Three Exhibits Years in the Making
One benefit of living in an area with a strong and long-standing arts community is witnessing the growth of other artists over the years. In February and early March, it was a pleasure to see three mature Minnesota artist's work on display at three Twin Cities galleries.
Gwen Partin's Landscapes of Touch, Works on Paper exhibit at Form and Content Gallery is a show that teases the viewer with each piece. The detailed working of forms, textures and techniques are that of a serious person who sees beauty and humor in nuance. With a subtle and pleasing color palette, the works draw you in to discover the details of each piece. These are not works to be viewed from across a large gallery. Each piece has twists and turns leading the viewer to little discoveries. What at first appears to be an uncomplicated drawing reveals itself to be a combination of printmaking techniques, collage and drawing. Dots forming a grid across a surface reveal themselves as small loops of thread. Like a good Rumi poem, Partin's work always has a little something unexpected - a twist in perception.
Images courtesy of the artist
Partin's compositions are made up of familiar but abstracted textures, patterns, shapes and colors based on natural observation. The approach is repetitive, persistent and meditative. These are works that show a mastery of technique and content developed over years of visiting and revisiting themes and materials. The display includes four books created by Partin, inviting the viewer into a tactile experience in parallel with her expressed sensory observations.
Landscapes of Touch is on exhibit at Form and Content Gallery until March 25, 2023. The gallery is open Thursday, Friday, Saturday, 12:00 – 6:00 pm.
Frank Big Bear's work, Ghost Dance of the Great Mystery at Bockley Gallery is an example of an articulate approach toward those things in life that are difficult to articulate. Big Bear's organic geometric style, using vibrant color-pencils on black board, sings with color and line and bodies and spirits. Some of the compositions are ecstatic with representations of earthly landscape and myriads of people and animals all leading up to the heavens filled with stars, galaxies and what might be called spiritual notation. Other compositions are portrait-style drawings of people with strong colored shapes, patterns, and lines intersecting with their form. In the portraits, there are several horizontal lines (dashed and solid) dissecting the form, as if Big Bear was playing a game of Exquisite Corpse with himself, changing color and geometry in each section.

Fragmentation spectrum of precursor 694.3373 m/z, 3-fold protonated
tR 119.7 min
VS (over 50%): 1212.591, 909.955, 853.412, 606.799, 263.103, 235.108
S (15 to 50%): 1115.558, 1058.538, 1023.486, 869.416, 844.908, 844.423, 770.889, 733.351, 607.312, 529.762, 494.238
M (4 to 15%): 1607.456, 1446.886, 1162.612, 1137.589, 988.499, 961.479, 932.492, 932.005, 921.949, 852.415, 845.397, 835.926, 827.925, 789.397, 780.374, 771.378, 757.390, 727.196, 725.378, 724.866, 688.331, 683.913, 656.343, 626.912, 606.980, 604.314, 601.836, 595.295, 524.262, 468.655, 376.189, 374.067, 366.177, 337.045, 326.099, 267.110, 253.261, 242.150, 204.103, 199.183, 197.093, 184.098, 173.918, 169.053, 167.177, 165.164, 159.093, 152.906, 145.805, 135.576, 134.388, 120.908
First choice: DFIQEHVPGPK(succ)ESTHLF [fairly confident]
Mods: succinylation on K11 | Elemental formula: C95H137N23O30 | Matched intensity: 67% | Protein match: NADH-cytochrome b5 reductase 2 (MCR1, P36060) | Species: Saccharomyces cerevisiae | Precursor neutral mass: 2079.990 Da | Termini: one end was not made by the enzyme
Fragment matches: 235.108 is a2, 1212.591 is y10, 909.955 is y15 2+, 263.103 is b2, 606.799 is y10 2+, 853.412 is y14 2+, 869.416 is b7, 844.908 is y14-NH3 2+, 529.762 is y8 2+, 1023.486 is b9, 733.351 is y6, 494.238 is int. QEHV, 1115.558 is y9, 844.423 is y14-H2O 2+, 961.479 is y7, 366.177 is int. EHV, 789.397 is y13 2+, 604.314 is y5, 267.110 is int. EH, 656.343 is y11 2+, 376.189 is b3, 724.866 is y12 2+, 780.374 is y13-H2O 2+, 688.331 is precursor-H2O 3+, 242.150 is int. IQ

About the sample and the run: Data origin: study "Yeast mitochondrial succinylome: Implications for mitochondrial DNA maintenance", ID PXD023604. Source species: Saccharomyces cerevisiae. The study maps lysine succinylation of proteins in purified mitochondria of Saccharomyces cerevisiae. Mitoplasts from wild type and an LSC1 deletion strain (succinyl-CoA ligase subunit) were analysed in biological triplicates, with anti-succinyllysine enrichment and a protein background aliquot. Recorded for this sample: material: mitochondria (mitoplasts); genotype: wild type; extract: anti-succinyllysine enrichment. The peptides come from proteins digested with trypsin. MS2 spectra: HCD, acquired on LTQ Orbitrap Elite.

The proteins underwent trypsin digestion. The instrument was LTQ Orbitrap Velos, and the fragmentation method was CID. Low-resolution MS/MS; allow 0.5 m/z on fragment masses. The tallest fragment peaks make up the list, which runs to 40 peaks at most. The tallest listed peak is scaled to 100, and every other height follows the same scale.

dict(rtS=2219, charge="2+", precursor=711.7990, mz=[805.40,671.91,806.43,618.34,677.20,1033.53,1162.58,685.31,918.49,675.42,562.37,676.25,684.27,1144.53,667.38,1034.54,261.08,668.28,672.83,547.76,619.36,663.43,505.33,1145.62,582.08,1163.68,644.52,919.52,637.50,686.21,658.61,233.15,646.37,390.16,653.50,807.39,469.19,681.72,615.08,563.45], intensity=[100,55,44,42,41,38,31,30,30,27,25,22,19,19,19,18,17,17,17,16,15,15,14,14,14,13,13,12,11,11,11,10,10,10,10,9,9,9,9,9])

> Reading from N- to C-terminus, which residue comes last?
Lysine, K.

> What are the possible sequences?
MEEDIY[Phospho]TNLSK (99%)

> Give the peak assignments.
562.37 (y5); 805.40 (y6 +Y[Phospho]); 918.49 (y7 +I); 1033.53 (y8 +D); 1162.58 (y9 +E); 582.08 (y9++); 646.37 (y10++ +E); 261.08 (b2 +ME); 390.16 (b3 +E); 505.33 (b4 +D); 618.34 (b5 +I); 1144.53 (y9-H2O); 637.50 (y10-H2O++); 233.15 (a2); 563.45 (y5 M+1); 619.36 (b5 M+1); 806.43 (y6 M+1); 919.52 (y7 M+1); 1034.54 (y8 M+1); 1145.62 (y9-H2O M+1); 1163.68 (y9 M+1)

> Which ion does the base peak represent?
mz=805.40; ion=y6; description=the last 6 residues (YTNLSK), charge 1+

Images courtesy of Bockley Gallery. Photo: Rik Sferra
Big Bear's work has a natural organic style that belies the years of work that have informed his choices. There is an ease to these ecstatic compositions, evidenced by the masterful spacing of objects, overlapped and interrupted with abundant skill. Despite including the entire cosmos in a drawing, Big Bear shares just enough and not too much. This is a powerful exhibit of work, confidently crafted, drawing the viewer into Big Bear’s world of the spirit, earth and colorful entities.
Ghost Dance of the Great Mystery was exhibited at Bockley Gallery from February 10 to February 25, 2023.
Amy Sands has been working with traditional and digital printmaking for many years. Her exhibit at Highpoint Center for Printmaking is part of the 2022 McKnight Printmaking Fellowship exhibition. Over the years, Sands' work has become more fragile, more diverse and more engaging. The delicate nature of her art exudes a strong presence. The room in the exhibit with her work Ancestral Garden calls the viewer to stay, relax, listen and breathe in these representations of nature. Here a series of prints based on diffused photos and a series of five large hanging stencil monoprint banners share space with a sculpture of printed cutout leaves tumbling from a grouping down to the floor.
Through diversifying her media and stretching into different techniques, Sands has focused her message and impact rather than diffusing it. The work, and the experience of it, has become richer and more rounded. The room has become a microcosm of Sand’s body of work, a curated experience of nature. Layering has long been a tool in Sands' capable hands. Here the layering has been used to great effect within individual works while building up and extending through to the relationship between works, transporting the viewer to a new place.
The McKnight Printmaking Fellowship Exhibit at the Highpoint Center for Printmaking runs from January 20, 2023 to March 18, 2023.